In less than five minutes we had the car packed and were racing down the mountain like fugitives fleeing from those dirty pigs. I drove the car because I get motion sickness in a broken hot tub and every other moving vehicle and I was as sober as a saint and fueled on fear. As I tried not to think of the worst-case scenario Otto continued to cough like a seal, weep like a willow and break my heart. Suddenly on the fifteenth, hairpin turn he began barfing into a CVS bag Dave found under the seat and continued until all manner of Mexican was out of his system. Then, as if on cue, he fell fast asleep peaceful and calm and exhausted.
Every few minutes I asked Dave to feel his chest until finally we were half way into our two and half hour drive and all seemed all right. Dave fell asleep holding Otto’s hand while I did my best to stay awake by slapping myself in the face, swigging lukewarm iced tea and listening to upbeat 80’s music that I knew had been written by a handful of one-hit wonders while on badly dressed cocaine binges.
It was the longest drive of my life. Every signpost seemed to say the same thing and solidify the fact that I was driving like mad but getting nowhere. All along the freeway towns sat up asleep in my eye line and mini-malls refused to admit defeat. With all the lights that dotted our path I knew we were back in uncivilized civilization and hospitals were near if necessary.
By 4:30 a.m. the landmarks were starting to sing a familiar song and my heart relaxed a bit knowing we were minutes from everything we knew. In a panic I took the wrong exit off the freeway but wound my way down side streets into the home stretch, a term I never saw as endearing or calming until then. I pulled the car up, unloaded the bags, ran upstairs and made up the sofa bed in Otto’s room and took a real breath for the first time in five hours. He was still asleep when Dave laid him down in his bed and I fell down next to him. His breathing was better, his cough had quieted a bit and we all collapsed into quiet.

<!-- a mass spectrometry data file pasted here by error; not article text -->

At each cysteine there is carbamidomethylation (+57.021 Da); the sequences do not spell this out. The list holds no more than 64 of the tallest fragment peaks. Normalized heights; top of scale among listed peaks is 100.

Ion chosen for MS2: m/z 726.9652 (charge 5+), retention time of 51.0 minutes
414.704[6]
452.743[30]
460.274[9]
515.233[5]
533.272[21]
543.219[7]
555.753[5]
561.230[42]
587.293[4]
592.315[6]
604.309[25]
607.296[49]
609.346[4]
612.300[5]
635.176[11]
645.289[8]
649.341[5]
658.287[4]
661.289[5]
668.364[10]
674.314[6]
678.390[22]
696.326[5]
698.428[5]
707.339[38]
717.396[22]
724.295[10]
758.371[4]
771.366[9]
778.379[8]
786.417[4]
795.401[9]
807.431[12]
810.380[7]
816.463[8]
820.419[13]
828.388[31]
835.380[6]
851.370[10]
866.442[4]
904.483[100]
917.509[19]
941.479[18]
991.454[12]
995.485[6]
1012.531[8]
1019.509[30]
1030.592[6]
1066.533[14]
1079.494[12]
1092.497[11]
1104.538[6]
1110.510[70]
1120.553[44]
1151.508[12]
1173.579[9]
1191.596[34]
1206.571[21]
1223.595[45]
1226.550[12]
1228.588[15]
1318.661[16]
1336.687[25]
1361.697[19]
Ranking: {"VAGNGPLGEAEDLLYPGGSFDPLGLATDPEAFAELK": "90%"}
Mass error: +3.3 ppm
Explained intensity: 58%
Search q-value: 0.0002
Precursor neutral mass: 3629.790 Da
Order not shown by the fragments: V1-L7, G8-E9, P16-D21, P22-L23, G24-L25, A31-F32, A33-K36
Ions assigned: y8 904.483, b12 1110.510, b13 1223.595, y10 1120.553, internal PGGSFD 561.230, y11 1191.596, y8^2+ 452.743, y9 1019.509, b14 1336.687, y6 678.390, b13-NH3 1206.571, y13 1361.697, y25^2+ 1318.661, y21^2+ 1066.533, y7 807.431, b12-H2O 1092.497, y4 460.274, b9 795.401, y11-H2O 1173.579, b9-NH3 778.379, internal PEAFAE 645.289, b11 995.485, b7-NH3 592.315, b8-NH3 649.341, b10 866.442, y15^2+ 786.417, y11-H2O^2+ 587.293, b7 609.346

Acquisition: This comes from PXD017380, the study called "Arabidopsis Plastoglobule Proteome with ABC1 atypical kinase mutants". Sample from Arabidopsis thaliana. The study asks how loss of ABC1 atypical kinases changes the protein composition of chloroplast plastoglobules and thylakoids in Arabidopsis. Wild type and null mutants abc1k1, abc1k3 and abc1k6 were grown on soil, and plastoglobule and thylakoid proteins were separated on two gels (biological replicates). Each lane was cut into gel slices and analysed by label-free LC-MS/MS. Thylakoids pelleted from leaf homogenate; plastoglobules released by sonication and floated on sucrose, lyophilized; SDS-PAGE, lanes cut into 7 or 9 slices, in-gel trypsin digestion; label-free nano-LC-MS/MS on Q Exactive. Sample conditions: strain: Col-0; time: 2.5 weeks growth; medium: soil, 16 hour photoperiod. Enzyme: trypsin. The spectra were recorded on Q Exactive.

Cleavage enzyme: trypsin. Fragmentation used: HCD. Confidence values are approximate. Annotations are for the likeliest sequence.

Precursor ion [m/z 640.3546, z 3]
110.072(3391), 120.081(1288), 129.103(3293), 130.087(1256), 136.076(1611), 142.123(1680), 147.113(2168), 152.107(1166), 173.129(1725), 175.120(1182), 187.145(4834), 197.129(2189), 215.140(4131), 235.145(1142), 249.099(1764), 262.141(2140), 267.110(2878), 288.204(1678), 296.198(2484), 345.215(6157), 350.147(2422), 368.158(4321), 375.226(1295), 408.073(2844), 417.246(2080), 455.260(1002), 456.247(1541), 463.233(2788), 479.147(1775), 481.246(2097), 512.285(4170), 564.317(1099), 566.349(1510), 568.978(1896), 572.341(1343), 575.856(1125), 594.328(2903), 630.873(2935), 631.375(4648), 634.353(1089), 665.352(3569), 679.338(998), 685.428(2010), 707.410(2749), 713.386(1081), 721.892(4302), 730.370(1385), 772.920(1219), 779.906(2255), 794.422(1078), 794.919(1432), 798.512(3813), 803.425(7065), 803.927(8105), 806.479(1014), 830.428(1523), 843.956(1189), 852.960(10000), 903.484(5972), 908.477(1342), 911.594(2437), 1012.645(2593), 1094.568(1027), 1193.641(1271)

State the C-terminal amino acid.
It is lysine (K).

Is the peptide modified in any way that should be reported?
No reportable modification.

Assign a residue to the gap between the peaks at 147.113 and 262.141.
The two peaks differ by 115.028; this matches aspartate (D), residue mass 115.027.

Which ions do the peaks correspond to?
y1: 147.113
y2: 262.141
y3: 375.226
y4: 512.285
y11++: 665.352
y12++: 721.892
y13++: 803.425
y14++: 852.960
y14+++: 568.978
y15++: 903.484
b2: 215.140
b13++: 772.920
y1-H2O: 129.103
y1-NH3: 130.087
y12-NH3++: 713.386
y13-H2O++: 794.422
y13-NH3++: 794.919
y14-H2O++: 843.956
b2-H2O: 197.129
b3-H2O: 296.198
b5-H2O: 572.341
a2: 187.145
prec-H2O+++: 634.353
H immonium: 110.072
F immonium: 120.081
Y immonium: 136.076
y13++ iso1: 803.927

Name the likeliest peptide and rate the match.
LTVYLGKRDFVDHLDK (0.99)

(He would be diagnosed with The Croup the next morning and be healthy by Tuesday but how was I to know that in the dead of night on the top of Mount Far Away?)
Lying on that old, ripped pullout bed we cannot seem to get rid of I was sad that we would miss the wedding and bummed that Otto would miss out on his ring bearer duties. But I knew we had done the right thing for Otto as well as Kris. Who wants a barfing, coughing sicko and a frantic mother at their destination AWESOME wedding? And who wants to make the wrong decision in case the worst happened?
I was still awake staring at Otto’s chest going up and down when suddenly someone seemed to give me permission to think about something other than Otto’s well being and my paralyzing fear. I began to drift into a foggy sleep smelling like old Jack in the Box wrappers and terror and as exhaustion enveloped my withered brain I wondered why we still lived in the same apartment where Dave proposed all those years ago. Is it sentimentality? Is it mental-molasses? Is it laziness or is it just habit?
And then I remembered that six blocks away stands one of the best hospitals in the country, the same hospital where celebrities overdose, Boob Jobs R’ Us has its own wing and where little, wonderful Otto was born.
I think we’ll stick around this hood until he’s eighteen. Then I can move to the mountains and not worry so much.